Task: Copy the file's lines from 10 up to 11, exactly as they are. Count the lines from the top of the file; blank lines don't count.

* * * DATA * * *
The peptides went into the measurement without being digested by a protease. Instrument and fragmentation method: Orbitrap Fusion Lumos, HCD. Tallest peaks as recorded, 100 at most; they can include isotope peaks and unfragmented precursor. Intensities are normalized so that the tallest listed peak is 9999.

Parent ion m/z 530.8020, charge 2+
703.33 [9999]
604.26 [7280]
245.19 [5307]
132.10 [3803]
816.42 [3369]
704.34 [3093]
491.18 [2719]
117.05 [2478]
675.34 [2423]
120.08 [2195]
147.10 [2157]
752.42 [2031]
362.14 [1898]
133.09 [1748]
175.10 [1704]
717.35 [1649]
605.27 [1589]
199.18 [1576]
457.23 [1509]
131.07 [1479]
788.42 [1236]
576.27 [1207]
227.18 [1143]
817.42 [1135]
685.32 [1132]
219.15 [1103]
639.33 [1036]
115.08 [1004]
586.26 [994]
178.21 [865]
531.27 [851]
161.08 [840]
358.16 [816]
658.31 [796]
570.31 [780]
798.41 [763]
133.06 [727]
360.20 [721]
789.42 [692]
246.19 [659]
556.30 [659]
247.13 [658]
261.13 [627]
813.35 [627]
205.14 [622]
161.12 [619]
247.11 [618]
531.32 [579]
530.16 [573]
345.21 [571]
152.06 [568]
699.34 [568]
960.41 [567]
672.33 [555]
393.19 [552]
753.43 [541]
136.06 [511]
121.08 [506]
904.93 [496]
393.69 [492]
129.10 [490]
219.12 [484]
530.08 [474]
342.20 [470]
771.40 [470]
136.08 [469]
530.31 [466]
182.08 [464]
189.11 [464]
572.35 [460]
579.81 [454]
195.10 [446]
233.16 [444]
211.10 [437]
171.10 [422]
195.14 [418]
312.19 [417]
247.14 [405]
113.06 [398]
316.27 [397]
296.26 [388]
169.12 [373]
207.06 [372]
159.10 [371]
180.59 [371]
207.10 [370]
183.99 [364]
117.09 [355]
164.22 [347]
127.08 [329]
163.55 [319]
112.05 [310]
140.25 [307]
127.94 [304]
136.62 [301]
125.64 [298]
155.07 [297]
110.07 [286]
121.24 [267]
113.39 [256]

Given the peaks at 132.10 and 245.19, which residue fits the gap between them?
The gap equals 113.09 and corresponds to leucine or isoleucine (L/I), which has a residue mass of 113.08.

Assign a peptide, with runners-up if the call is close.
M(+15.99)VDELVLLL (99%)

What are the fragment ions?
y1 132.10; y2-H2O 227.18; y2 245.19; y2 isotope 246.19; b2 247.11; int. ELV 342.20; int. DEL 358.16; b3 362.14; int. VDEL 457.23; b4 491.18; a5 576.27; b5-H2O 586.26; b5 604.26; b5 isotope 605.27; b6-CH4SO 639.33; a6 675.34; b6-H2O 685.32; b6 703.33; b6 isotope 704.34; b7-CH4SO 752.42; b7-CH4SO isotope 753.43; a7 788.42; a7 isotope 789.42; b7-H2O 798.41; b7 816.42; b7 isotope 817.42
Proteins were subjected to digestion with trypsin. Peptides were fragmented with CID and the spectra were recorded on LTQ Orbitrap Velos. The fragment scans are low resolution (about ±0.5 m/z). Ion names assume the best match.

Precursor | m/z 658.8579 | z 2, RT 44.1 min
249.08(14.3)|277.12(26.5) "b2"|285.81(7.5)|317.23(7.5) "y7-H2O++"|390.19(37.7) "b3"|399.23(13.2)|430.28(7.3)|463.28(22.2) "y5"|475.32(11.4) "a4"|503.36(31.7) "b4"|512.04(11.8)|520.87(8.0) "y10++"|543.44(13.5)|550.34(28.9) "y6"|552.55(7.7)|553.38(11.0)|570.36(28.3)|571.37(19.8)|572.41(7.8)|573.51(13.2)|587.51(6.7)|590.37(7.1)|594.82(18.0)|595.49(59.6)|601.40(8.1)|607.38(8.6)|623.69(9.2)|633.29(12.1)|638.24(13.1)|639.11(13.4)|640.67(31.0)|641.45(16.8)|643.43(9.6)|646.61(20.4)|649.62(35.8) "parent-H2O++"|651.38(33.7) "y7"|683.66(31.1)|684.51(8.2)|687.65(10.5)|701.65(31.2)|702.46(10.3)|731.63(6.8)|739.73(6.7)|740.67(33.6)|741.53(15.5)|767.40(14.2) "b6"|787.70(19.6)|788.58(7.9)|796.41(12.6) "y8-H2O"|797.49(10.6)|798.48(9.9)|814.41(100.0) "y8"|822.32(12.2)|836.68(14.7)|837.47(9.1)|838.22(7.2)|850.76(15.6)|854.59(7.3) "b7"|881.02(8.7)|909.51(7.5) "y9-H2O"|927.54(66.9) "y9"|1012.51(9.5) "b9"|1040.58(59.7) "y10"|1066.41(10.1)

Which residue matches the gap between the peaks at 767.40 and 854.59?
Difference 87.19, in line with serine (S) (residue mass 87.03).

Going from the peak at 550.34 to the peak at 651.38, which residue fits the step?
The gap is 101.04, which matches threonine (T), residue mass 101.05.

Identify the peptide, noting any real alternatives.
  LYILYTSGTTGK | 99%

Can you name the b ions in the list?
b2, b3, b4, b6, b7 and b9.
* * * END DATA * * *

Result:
117.05 [2478]
675.34 [2423]